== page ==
Super PACS let corporations and groups influence U.S. elections in many ways. Here’s why super PACS exist and how they work.
Super PACs Basics
Super PACs (Political Action Committees) were born in 2010, when the U.S. Supreme Court ruled that corporations have the same speech rights as individuals. The court’s controversial decision effectively nullified The Tillman Act, which regulated political contributions in the U.S. for 107 years.
Super PACs exist only in the U.S., where they:
- Can raise unlimited sums from corporations, unions and individuals
- Are controlled by independent committees- not the politicians who are running for office
- Spend their money buying ads to advocate or attack candidates or build support for political positions
Who Runs Super PACs And How Much Money Is Donated?
There are about 2,300 super PACs in the U.S., supporting various conservative and liberal political causes.
The total money raised in 2016 (July figures) by the organizations was over $940 million, according to the non-profit watchdog Open Secrets.
- Almost half of their funds come from just 50 donors
- Of the top 10 organizations, around $320 million went to conservative organizations, while a little more than $130 million went to liberal ones
- Donors who champion specific industries often contribute. For instance, in 2015 $62 million associated with fossil fuel supporters flowed into similarly-aligned PACs
Super PACs must be registered with the Federal Election Commission, and can only take money donated by U.S. entities or residents. Run by committees that are responsible for their operations, some have been criticized for a lack of transparency about their donors, and for richly rewarding committee members.[contextly_auto_sidebar]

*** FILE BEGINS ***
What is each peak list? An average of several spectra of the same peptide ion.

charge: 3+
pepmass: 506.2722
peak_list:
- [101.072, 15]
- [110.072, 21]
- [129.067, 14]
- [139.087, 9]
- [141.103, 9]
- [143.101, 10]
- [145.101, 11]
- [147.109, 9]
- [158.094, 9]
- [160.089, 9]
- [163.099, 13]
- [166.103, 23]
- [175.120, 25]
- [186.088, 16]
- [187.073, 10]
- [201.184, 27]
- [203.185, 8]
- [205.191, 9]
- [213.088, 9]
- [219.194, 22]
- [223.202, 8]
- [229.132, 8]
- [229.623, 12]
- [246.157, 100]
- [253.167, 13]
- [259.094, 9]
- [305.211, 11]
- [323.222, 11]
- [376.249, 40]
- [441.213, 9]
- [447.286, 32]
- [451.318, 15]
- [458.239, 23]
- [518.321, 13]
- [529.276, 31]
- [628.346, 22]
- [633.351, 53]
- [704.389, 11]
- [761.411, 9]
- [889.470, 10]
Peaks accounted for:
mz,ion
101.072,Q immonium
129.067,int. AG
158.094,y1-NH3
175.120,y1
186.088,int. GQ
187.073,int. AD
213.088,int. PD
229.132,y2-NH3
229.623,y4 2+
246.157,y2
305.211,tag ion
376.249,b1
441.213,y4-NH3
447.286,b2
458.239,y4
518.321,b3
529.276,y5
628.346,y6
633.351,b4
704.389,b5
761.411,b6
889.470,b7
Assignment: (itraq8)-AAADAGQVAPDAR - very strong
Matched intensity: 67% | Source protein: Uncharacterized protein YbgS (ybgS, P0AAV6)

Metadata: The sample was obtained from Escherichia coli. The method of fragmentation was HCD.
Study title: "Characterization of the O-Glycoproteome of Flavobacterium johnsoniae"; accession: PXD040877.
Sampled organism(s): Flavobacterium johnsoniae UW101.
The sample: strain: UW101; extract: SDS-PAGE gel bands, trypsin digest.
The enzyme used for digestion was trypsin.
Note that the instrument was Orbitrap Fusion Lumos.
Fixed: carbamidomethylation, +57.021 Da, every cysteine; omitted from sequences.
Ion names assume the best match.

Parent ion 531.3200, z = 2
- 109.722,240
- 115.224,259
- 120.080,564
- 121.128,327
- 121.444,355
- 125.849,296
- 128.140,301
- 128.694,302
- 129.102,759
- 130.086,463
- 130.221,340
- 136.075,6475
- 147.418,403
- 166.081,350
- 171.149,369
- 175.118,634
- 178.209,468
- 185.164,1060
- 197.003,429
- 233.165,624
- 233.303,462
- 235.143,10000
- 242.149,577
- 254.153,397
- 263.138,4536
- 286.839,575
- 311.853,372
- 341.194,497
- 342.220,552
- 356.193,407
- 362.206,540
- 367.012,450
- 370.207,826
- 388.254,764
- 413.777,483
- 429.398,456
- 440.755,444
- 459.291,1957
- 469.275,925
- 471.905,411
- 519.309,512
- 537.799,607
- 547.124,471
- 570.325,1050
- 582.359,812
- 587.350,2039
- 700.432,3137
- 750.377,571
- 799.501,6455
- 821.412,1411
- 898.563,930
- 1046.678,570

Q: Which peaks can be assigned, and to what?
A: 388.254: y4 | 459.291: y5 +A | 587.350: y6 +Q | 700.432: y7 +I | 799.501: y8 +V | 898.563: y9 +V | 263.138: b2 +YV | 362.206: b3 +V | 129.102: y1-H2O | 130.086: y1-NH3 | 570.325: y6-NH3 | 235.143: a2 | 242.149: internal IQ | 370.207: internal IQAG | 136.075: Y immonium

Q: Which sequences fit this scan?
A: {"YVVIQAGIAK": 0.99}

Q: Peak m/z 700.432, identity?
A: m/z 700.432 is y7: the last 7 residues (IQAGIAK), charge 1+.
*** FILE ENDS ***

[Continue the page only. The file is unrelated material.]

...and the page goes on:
Super PACs are also criticized by advocates of election reform, who argue that the organizations pervert the electoral process and give large “mega-donors” unfair influence in elections.
How Do Super PACs Spend Their Money?
The majority of Super PAC money goes to advertising, including:
- Ads that support specific candidates and issues
- Attack ads that target opponents
Though they can’t donate directly to any one candidate, the organizations have a limitless capacity to fund the way that any given candidate is packaged, advertised, and sold to voters.
According to PRwatch, a national non-profit organization that focuses on funding in politics and election campaigns, a whopping $482 million of Super PAC funds were dispensed to about six media companies who then used it to fund television ads, mailing lists, time slots, and an overall media barrage.
What It All Means
Despite their wealth, Super PACs are not a guaranteed path to success, with many having a surprisingly poor track record.
For instance, during the 2015-2016 Republican presidential primary, traditional-leaning Republican Super PACs poured millions into ads to defeat Donald Trump, without any effect.
In the previous election cycle. Mitt Romney outnumbered Obama’s Super PAC funding significantly, but Romney still lost by an overwhelming electoral vote of 332 to 206.
However, the organizations often have more success influencing less-contested or more localized elections.
Though often ineffective in their efforts to change national political outcomes, Super PAC mega donors still enjoy enormous political influence and are vigorously courted by fundraisers.